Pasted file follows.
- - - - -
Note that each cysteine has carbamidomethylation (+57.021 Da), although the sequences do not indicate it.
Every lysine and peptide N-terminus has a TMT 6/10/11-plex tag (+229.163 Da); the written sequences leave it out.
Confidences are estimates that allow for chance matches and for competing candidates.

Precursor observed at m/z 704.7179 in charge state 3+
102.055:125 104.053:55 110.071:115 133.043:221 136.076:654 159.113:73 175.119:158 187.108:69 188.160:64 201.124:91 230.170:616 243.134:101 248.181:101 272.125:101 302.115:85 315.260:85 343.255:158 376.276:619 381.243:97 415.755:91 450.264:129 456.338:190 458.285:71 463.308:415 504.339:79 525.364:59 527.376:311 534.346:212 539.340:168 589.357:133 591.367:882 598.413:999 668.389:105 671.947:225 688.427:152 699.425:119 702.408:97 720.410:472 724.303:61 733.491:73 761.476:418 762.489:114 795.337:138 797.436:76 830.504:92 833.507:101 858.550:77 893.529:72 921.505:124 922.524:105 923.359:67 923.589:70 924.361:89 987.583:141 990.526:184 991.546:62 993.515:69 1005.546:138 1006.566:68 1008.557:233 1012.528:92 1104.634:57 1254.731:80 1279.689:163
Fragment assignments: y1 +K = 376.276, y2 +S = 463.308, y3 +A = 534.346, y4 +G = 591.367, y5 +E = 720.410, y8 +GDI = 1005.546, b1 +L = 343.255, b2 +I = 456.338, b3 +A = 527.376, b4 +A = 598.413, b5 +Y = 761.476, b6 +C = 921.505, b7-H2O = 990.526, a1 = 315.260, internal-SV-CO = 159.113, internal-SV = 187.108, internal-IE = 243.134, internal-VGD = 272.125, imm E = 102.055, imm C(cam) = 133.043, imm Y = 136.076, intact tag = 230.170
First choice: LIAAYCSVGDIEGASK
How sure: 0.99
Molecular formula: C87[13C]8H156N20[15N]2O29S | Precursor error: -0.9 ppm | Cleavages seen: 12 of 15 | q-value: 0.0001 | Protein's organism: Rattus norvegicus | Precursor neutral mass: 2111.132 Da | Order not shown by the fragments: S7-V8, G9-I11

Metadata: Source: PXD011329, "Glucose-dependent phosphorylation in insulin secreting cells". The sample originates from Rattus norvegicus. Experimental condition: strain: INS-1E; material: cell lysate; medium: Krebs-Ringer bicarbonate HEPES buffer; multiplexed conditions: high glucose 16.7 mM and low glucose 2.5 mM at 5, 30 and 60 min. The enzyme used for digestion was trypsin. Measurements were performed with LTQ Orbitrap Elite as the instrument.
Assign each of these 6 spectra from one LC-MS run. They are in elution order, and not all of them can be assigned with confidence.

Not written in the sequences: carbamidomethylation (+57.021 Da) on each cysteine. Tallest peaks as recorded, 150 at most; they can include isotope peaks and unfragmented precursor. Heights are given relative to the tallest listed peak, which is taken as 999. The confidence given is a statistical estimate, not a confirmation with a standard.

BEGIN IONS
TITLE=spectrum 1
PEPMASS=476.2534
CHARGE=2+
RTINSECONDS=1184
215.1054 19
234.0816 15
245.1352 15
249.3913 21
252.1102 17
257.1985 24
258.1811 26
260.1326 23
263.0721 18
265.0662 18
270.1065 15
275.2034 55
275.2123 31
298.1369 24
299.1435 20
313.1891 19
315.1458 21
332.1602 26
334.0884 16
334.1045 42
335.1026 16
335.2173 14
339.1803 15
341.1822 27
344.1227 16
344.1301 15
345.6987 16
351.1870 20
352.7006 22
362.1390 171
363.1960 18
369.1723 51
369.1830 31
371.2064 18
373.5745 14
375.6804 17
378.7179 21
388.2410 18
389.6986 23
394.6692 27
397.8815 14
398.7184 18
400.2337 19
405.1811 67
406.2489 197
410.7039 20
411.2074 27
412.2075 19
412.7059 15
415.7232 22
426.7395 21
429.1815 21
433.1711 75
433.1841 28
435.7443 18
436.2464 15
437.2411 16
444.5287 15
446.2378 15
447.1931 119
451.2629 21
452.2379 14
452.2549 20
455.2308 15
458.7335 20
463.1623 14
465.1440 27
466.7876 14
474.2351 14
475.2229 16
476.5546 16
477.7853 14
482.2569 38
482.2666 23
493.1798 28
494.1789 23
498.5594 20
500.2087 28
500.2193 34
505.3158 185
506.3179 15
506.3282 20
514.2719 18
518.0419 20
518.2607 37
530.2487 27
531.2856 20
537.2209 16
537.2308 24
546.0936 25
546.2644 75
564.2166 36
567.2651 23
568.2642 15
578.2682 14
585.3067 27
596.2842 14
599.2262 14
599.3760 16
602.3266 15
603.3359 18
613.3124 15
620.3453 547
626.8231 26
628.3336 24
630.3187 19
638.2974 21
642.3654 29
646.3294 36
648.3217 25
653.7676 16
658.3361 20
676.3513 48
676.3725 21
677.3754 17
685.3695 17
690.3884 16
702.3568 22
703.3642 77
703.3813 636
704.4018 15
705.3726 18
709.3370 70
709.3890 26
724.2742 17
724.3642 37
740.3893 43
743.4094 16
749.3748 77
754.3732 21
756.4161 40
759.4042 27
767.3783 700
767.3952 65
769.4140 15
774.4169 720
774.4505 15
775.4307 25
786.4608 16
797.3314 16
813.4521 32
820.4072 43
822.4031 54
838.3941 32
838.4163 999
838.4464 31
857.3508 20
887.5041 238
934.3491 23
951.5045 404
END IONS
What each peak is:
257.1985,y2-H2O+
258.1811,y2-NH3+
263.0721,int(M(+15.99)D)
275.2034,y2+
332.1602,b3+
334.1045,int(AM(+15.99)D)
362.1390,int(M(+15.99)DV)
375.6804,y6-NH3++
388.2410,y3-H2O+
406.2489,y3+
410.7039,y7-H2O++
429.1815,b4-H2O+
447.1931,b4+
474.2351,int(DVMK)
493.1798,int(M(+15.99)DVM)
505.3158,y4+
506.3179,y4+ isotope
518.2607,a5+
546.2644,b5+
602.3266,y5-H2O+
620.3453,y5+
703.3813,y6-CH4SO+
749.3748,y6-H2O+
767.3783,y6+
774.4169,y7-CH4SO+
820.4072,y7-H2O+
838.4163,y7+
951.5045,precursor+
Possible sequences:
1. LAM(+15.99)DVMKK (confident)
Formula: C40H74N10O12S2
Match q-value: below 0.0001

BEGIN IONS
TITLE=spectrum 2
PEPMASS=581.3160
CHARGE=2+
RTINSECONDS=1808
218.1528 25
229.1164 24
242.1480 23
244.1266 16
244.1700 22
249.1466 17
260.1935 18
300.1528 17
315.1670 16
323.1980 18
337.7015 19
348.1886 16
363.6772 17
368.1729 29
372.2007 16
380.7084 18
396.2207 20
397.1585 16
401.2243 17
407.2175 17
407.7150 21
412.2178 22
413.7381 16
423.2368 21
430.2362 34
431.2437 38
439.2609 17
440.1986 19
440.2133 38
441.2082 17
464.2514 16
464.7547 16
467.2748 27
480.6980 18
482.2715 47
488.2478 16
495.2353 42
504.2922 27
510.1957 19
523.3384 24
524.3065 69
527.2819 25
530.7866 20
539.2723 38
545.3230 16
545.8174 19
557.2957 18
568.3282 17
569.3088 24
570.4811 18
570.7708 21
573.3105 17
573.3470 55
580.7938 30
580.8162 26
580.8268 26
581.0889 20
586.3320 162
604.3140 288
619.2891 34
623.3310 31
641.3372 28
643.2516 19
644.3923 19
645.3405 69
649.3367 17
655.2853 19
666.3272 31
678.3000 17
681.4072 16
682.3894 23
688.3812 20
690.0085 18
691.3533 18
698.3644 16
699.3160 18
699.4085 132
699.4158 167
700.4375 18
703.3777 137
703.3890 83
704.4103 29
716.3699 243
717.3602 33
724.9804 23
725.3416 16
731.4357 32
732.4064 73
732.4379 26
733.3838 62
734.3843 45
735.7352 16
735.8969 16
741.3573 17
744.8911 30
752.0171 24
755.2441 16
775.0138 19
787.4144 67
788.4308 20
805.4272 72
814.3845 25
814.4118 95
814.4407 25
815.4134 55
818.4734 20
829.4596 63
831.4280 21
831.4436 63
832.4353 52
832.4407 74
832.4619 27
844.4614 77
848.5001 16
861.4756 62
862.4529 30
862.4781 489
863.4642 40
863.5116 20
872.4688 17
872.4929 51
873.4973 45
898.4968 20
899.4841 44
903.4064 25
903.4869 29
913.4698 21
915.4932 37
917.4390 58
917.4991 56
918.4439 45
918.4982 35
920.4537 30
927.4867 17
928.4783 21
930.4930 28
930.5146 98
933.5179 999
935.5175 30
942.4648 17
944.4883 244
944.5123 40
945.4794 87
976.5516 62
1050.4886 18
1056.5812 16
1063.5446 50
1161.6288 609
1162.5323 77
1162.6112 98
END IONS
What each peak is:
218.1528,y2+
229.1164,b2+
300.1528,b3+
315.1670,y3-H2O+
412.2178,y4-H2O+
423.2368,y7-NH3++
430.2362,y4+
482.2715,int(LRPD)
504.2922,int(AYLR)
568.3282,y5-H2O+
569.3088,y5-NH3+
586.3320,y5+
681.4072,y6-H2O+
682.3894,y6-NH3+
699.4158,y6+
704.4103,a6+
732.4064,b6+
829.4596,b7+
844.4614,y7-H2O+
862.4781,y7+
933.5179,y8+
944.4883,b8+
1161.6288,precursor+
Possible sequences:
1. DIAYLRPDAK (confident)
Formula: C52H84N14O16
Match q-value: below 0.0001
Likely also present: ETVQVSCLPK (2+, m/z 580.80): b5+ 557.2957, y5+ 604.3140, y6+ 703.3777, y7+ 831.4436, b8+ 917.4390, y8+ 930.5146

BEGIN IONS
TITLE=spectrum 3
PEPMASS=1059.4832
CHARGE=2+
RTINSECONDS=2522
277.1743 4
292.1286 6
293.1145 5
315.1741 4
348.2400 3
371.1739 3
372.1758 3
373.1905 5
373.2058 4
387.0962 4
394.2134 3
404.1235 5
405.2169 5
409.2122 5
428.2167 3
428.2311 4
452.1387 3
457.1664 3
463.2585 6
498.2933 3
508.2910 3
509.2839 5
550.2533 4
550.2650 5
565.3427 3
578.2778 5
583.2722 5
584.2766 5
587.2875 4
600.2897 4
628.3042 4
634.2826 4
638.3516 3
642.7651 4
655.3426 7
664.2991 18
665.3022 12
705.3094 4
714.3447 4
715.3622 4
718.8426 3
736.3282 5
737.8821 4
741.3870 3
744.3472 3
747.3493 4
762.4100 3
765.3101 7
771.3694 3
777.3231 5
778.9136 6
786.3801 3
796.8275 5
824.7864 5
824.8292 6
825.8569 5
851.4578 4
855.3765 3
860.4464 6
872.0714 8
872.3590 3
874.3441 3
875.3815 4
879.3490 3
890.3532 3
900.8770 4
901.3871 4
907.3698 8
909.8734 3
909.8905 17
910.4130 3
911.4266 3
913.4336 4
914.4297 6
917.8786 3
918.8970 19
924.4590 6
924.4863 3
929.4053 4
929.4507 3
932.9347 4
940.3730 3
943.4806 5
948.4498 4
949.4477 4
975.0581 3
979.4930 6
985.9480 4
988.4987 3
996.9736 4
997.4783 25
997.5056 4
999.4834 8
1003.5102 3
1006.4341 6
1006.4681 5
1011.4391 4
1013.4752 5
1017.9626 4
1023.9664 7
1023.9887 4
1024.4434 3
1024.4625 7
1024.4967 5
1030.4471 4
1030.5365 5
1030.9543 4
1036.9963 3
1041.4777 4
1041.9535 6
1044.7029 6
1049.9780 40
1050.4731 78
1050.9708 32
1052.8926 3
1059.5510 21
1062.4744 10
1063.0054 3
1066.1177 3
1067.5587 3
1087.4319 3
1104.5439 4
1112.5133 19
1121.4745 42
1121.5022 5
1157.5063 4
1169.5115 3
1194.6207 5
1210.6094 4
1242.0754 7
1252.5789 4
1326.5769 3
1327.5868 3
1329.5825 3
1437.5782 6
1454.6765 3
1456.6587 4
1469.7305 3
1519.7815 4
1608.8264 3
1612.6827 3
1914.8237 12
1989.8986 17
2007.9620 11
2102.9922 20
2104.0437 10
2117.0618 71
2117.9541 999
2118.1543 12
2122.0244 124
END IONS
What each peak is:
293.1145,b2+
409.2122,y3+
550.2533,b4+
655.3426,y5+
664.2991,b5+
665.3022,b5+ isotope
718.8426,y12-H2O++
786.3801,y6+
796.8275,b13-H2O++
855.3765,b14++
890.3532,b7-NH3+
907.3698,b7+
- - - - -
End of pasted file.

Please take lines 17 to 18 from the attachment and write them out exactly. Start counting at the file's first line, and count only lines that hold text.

RTINSECONDS=1184
215.1054 19